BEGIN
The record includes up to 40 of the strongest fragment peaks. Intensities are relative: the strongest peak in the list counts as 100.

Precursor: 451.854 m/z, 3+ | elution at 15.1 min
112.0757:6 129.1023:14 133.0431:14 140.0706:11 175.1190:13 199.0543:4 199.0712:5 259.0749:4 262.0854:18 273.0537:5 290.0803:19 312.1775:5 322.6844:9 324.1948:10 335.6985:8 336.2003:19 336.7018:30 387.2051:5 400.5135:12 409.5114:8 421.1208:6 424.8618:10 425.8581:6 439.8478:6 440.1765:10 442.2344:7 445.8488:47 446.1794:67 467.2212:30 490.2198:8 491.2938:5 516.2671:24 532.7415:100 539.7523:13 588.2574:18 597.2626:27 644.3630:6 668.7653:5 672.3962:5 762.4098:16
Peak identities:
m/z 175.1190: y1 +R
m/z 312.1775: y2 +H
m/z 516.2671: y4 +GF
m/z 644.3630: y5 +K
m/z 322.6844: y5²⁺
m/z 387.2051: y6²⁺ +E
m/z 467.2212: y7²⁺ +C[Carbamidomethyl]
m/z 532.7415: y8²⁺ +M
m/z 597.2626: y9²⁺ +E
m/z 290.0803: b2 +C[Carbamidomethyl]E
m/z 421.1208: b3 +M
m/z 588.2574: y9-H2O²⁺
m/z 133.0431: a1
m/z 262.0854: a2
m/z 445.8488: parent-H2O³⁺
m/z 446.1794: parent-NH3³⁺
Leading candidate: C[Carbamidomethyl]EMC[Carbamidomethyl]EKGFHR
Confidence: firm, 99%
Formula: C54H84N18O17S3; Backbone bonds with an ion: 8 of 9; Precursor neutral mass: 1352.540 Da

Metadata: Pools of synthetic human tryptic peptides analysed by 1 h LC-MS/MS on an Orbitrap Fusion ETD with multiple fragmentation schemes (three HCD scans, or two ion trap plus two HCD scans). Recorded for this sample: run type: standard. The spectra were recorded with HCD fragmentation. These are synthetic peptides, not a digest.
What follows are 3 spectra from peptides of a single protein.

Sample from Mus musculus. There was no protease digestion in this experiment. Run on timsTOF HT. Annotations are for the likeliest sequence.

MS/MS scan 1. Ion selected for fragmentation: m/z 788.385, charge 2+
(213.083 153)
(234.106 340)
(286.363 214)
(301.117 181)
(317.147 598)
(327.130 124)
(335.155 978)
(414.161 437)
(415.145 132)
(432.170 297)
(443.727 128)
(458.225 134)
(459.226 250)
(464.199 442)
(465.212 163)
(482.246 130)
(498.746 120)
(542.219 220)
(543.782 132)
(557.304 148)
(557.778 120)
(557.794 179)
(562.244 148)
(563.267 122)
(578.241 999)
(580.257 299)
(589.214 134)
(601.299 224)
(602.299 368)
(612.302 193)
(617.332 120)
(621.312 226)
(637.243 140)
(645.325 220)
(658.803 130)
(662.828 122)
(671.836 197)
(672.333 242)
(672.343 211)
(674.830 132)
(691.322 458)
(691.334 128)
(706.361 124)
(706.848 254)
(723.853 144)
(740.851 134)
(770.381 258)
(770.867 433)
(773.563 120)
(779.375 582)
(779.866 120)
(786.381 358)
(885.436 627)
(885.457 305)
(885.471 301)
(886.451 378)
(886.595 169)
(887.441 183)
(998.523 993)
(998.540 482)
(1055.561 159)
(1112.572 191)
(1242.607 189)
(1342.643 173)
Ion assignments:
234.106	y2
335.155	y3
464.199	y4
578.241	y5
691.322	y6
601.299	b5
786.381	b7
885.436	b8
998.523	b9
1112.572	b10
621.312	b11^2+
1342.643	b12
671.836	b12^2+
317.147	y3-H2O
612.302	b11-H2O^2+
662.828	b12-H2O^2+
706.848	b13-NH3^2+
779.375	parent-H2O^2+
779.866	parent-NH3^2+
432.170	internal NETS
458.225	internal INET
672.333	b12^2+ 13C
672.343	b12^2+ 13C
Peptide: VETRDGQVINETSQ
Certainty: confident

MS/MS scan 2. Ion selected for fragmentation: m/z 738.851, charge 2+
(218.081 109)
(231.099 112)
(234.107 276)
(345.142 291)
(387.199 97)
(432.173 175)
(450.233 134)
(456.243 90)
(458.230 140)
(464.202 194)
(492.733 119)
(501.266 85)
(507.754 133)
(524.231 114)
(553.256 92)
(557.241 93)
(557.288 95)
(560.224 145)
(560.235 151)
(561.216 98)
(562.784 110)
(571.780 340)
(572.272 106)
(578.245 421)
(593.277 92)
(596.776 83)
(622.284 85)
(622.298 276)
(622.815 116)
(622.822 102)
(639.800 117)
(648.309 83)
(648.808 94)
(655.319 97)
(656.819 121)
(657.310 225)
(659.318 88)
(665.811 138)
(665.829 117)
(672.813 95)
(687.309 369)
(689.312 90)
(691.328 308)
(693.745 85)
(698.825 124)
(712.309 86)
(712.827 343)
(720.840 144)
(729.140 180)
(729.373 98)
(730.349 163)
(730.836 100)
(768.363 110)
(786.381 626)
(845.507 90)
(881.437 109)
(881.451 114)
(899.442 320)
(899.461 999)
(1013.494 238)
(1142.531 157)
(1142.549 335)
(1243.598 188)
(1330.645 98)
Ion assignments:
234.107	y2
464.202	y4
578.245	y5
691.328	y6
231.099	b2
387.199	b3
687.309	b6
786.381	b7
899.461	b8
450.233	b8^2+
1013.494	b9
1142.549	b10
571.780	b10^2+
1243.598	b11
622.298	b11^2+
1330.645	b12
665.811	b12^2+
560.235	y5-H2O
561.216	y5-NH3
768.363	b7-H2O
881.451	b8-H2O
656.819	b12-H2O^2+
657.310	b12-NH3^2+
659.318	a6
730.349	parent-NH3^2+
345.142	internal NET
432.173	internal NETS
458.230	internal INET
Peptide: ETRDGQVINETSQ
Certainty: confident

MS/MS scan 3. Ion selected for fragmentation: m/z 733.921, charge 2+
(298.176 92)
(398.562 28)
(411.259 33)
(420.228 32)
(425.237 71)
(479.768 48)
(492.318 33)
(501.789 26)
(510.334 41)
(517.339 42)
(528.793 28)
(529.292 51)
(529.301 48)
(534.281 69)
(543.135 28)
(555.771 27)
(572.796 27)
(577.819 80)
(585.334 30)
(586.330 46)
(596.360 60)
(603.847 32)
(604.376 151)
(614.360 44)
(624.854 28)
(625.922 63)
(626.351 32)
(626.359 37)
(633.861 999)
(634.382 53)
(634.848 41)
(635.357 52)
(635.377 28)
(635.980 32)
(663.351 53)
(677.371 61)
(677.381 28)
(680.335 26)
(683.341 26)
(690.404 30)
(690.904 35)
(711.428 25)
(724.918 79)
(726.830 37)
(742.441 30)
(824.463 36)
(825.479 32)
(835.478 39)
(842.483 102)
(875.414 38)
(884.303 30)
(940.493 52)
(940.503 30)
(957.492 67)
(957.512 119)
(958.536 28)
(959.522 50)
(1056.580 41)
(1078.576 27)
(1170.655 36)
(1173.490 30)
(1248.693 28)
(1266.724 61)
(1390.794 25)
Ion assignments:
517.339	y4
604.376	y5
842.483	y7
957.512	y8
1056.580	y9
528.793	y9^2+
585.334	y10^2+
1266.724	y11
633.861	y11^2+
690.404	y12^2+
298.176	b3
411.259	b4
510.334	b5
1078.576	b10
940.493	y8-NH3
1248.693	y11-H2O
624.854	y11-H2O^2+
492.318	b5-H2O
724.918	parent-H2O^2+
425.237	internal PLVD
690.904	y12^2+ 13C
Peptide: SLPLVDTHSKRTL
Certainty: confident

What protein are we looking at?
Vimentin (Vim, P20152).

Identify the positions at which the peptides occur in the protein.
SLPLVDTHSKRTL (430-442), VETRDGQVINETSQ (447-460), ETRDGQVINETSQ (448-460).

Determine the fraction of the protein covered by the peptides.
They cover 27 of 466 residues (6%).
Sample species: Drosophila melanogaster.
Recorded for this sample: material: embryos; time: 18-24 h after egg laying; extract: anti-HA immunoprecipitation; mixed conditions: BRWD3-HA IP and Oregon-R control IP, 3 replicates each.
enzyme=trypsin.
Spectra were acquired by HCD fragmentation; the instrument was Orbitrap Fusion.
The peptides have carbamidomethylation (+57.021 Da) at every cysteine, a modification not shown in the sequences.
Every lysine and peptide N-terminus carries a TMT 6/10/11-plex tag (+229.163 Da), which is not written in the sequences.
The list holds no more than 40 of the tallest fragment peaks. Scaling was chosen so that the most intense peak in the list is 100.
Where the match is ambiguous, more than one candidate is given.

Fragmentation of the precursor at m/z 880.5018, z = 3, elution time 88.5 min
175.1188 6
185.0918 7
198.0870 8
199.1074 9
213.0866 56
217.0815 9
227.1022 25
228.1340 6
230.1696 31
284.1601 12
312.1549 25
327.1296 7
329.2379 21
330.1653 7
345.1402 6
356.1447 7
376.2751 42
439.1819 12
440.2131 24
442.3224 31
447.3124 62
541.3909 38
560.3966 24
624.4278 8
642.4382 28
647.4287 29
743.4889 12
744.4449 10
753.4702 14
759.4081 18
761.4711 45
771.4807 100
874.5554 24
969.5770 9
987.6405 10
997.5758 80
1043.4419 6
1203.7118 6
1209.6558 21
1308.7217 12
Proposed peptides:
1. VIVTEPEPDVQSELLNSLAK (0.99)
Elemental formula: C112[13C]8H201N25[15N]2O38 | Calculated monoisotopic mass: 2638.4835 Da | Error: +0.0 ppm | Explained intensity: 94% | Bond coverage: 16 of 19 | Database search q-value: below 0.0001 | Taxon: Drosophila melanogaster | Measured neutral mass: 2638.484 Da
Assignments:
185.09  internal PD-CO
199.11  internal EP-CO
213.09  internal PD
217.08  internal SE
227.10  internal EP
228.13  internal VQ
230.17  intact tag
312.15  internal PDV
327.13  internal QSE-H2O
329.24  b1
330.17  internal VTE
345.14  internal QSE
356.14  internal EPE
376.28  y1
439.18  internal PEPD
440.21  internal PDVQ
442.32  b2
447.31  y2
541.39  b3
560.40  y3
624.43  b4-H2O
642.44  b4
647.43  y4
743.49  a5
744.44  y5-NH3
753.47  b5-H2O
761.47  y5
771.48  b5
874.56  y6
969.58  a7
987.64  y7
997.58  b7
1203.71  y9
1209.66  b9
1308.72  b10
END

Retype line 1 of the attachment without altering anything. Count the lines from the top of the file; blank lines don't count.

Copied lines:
The record includes up to 40 of the strongest fragment peaks. Intensities are relative: the strongest peak in the list counts as 100.